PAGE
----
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Jade Amenta from Melbourne’s Solarino restaurant shares this traditional recipe for making ricotta, handed down to her by her nonno. This can be prepared either with sheep or cow's milk. Traditionally, ricotta used to be curdled with a fig branch and leaf. Ricotta can be enjoyed salty, with pasta or on a slice of bread; or sweet, as a filling for cannoli or cakes.




Skill level

Average: 3.8 (6 votes)


  • 2 litres milk
  • 5 tsp lactate in ¼ cup of warm water
  • 3 tsp salt

Cook's notes

Oven temperatures are for conventional; if using fan-forced (convection), reduce the temperature by 20˚C. | We use Australian tablespoons and cups: 1 teaspoon equals 5 ml; 1 tablespoon equals 20 ml; 1 cup equals 250 ml. | All herbs are fresh (unless specified) and cups are lightly packed. | All vegetables are medium size and peeled, unless specified. | All eggs are 55-60 g, unless specified.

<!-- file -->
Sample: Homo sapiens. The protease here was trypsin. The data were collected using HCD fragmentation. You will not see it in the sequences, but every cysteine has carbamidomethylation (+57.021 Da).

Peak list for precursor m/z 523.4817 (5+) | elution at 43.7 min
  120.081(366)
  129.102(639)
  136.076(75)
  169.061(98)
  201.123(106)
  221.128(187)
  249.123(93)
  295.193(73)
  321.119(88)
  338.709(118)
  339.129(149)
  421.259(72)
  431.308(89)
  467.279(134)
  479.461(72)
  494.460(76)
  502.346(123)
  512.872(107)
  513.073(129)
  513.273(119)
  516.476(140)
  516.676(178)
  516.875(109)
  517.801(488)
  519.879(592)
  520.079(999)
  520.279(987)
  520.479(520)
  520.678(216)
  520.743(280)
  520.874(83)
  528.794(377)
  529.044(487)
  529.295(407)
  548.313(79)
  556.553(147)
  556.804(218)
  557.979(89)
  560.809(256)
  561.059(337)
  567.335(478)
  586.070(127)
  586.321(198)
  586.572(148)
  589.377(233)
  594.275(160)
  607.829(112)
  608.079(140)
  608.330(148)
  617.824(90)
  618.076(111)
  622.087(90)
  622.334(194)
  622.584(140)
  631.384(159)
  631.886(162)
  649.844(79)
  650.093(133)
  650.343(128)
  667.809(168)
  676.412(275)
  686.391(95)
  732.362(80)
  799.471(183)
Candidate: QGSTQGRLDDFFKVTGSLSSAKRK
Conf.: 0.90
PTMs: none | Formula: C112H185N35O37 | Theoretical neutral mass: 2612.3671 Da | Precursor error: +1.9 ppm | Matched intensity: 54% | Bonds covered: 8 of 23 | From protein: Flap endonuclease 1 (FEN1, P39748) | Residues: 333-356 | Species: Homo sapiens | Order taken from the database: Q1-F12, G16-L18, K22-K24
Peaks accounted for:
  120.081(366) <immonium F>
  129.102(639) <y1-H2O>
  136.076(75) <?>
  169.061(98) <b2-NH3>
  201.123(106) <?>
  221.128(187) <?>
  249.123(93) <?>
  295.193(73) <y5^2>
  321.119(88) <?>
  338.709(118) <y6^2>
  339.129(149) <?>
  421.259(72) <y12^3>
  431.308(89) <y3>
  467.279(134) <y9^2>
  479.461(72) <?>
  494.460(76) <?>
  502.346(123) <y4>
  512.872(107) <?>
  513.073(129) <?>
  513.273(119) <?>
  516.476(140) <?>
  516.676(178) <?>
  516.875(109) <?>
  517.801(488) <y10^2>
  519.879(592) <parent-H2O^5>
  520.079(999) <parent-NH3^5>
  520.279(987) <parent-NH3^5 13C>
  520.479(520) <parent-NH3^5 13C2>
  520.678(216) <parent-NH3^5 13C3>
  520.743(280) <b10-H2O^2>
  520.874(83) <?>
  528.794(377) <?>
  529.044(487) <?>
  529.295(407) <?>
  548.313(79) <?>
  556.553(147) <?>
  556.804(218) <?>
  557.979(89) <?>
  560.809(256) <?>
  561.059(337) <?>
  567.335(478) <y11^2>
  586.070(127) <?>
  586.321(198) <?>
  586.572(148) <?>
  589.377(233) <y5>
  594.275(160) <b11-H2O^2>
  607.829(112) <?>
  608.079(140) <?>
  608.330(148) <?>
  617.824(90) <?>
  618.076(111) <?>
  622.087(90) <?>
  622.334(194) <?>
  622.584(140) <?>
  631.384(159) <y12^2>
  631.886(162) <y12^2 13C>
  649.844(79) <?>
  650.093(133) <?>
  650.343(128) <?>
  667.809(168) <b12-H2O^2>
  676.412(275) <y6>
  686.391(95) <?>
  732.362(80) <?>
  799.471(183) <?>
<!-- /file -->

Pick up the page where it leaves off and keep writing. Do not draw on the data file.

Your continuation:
Mix the lactate in the warm water and set aside.

In a wide pot over a medium heat, add the milk and salt. Stir and wait until the liquid starts "jumping" (just before boiling).

Add the lactate and stir vigorously. As soon as some cracks appear take the pot off the heat and with a spoon skim the top of the mixture.

The ricotta is ready to be used.